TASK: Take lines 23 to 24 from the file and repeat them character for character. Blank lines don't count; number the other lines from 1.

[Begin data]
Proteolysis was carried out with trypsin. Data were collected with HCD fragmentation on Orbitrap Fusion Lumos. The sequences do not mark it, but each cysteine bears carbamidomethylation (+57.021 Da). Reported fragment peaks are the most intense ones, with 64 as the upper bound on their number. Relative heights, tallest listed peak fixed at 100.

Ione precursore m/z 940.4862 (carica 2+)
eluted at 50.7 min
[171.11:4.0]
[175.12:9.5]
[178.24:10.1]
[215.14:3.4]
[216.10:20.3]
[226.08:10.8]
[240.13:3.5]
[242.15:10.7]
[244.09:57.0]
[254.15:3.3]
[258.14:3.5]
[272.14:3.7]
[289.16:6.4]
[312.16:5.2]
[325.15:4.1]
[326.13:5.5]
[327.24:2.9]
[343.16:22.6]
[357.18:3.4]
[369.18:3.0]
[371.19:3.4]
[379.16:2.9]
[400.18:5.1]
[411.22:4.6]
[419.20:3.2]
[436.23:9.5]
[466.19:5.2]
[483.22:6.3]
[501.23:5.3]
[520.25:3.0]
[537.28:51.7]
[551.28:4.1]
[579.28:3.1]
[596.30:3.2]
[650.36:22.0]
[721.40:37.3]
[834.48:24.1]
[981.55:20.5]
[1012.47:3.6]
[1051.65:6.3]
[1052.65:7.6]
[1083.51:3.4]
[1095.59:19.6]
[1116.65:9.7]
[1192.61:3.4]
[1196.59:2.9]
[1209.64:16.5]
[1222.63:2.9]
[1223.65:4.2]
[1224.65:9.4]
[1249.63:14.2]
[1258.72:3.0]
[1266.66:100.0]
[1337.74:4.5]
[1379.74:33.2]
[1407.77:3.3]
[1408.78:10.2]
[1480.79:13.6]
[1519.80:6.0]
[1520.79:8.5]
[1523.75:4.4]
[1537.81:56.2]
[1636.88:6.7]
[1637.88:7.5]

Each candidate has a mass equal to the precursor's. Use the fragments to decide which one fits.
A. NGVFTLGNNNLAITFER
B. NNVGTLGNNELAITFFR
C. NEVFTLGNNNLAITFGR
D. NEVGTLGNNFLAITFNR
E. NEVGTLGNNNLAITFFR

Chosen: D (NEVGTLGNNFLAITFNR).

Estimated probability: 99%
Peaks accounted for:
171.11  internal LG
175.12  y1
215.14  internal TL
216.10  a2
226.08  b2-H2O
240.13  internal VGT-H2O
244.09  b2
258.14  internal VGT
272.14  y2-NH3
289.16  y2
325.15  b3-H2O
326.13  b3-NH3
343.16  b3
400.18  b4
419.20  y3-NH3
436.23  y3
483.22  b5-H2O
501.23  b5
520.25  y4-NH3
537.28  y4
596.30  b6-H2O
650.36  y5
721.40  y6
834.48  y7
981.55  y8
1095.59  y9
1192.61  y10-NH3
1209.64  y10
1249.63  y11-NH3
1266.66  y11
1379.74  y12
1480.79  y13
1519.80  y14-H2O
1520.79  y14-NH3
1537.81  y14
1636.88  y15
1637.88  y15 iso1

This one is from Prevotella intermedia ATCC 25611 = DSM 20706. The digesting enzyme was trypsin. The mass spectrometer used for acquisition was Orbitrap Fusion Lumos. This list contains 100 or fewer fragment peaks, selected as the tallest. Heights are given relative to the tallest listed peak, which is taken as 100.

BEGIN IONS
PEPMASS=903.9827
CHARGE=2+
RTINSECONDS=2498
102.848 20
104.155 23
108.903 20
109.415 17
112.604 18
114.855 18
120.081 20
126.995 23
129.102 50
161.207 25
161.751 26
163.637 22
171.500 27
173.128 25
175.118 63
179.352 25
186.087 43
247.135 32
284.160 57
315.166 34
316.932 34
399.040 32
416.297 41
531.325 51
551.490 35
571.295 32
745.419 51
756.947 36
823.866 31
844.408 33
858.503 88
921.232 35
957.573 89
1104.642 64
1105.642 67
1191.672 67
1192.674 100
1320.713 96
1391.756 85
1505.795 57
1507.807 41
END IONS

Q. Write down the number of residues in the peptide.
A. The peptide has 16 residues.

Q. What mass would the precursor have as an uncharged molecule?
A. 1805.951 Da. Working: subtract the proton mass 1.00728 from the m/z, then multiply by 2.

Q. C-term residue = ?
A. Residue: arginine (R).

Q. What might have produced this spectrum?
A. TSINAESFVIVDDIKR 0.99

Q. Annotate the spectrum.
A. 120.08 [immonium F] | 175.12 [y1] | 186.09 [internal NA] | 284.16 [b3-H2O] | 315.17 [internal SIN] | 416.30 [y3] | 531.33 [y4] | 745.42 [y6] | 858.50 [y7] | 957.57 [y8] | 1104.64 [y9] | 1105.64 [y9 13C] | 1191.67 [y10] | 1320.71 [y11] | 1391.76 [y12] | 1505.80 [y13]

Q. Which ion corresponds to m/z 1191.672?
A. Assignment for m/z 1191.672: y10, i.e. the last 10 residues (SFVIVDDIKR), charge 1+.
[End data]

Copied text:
[369.18:3.0]
[371.19:3.4]